George Smith Patton, IV
|Birthplace:||Los Angeles County California|
|Death:||Died in South Hamilton, Massachusetts|
|Place of Burial:||Arlington National Cemetery, Arlington, VA, USA|
|Managed by:||Charles W Lewis, II|
Historical records matching Maj. Gen. George Smith Patton, IV
About George Smith Patton, IV
George Smith Patton, IV (December 24, 1923 in Boston, Massachusetts - June 27, 2004 in South Hamilton, Massachusetts) was a Major General in the United States Army and the son of World War II General George Patton.
A 1946 graduate of West Point Patton was initially trained as an infantry officer. His first assignment was to Regensburg, West Germany where he participated in the 1948 Berlin Airlift. The troops under his command were used to load supplies onto Air Force transport aircraft bound for Berlin. In 1952, a year after he returned from Germany, he married Joanne Holbrook.
Patton served in Korea starting in July 1953, commanding "A" Company of the 140th Tank Battalion, 40th Infantry Division. Patton received his first Silver Star and the Purple Heart in Korea.
Returning to the United States in 1954, Patton, now a captain, was initially assigned to West Point but was quickly picked up as part of an exchange program and was sent to teach at the United States Naval Academy.
Patton served a total of three tours of duty in Vietnam, the first from April 1962 to April 1963 at Military Assistance Command, Vietnam-Special Operations, during which he was promoted to lieutenant colonel. He then took command of the 2nd Medium Tank Battalion, 81st Armored Regiment of the 1st Armored Division at Ft. Hood Texas, before his second tour in 1967, this one lasting only three months. During Patton's final and most intense tour, lasting from January 1968 to January 1969, he was awarded two Distinguished Service Crosses for his actions on the battlefield. During this final tour, he was initially assigned as Chief of Operations and Plans at Headquarters, United States Army Vietnam. However, after his promotion to colonel in April 1968, he was given command of the 11th Armored Cavalry Regiment. During his three tours in Vietnam, Patton, who frequently used helicopters as a mobile command post, was shot down no less than three times and was awarded the Distinguished Flying Cross.
After Vietnam, he was promoted to brigadier general in June 1970 before becoming the commanding officer of the U.S. 2nd Armored Division, a unit his father had commanded in North Africa during World War II, making this the first time in U.S. Army history that a father and a son had both commanded the same division. The Abramses were the second to accomplish this feat.
Brigadier General Patton was Deputy Post Commander at Fort Knox, Kentucky during 1972. Patton was known by the troops as a "GI General," often appearing in A-2-3 Dining Hall during meal times. Often the general would be behind the serving line.
Major General Patton was assigned to the VII Corps in Germany, as the Deputy Commander. He was stationed near Stuttgart, where Manfred Rommel, son of Field Marshal Erwin Rommel, was mayor of the city at the time. The sons of the two former adversaries entered a much publicized friendship, which continued until the general's death in 2004. The men shared the same birthday, December 24. During his tour in Germany, General Patton caused commanders to take equal opportunity seriously when he stated with characteristic frankness that (paraphrased), "Anyone in my command who thinks he has no race relations problem is a lying son-of-a-bitch."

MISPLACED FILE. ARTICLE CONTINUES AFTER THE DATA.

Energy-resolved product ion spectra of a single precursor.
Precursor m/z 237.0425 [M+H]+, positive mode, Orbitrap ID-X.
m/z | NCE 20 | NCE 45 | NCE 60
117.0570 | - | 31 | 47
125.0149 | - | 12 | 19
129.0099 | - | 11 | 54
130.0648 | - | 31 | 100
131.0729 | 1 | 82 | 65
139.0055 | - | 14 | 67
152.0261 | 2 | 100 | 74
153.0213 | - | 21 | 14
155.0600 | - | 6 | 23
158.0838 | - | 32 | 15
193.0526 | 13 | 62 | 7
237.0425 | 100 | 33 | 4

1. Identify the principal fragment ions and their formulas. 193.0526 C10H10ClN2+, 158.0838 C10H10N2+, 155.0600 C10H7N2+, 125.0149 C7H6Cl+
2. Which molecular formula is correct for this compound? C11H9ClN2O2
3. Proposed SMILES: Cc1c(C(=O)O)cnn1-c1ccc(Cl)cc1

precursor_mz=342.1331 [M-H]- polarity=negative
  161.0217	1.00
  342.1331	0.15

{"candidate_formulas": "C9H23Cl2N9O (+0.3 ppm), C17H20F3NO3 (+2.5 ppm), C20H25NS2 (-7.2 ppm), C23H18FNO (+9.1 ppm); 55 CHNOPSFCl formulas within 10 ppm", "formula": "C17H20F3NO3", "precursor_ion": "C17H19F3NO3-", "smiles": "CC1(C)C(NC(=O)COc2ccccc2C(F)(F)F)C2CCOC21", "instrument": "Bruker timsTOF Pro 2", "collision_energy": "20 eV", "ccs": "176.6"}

His decorations included the Distinguished Service Cross with one oak leaf cluster, the Silver Star with one oak leaf cluster, the Legion of Merit with two oak leaf clusters, the Distinguished Flying Cross, the Meritorious Service Medal, and the Purple Heart as well as Parachutist Badge and Aircrew Badge.
In the years after his 1980 retirement, Patton turned an estate owned by his father located north of Boston into the 250-acre (1.0 km2) Green Meadows Farm, where he named the fields after Vietnam soldiers who died under his command. In 1997 Patton worked alongside author Brian Sobel wrote The Fighting Pattons a book which served as an official family biography of his father as well as a comparison between the military of his father’s generation and that of his son, a time which covered five conflicts and almost 70 years of combined service.
He died from a form of Parkinson's disease at the age of 80 in 2004 and is survived by his wife, the former Joanne Holbrook, and their five children, Mother Margaret Georgina Patton OSB, George S. Patton V, Robert H. Patton, Helen Patton-Plusczyk, and Benjamin Wilson Patton; six grandchildren; and a great-grandson.
Patton was the fourth in his line to be named George Smith Patton. His great-grandfather, the first George Smith Patton, was a colonel in the Confederate States Army during the American Civil War. He was killed in 1864, at the Battle of Opequon. Patton's grandfather, born George William Patton in 1856, changed his name to George Smith Patton in 1868, in honor of his father. He was the only one of the four not to serve in the military (although he, like the other three, attended the Virginia Military Institute). Patton's father was the renowned George Smith Patton, Jr., the World War II general most famous for his command of the Third US Army in Northwest Europe in 1944 and 1945.
Though given the name Junior, Patton's father was actually the third George Smith Patton. For this reason, Patton was christened George Patton IV. Following his father's death in 1945, Patton changed his legal name to George Smith Patton, dropping the Roman numerals. His eldest son, technically the fifth George Patton, is also known as George Smith Patton, Jr. General Patton's young grandson, who still is living, makes interviews on the History Channel and the Military Channel, recalling his family heritage.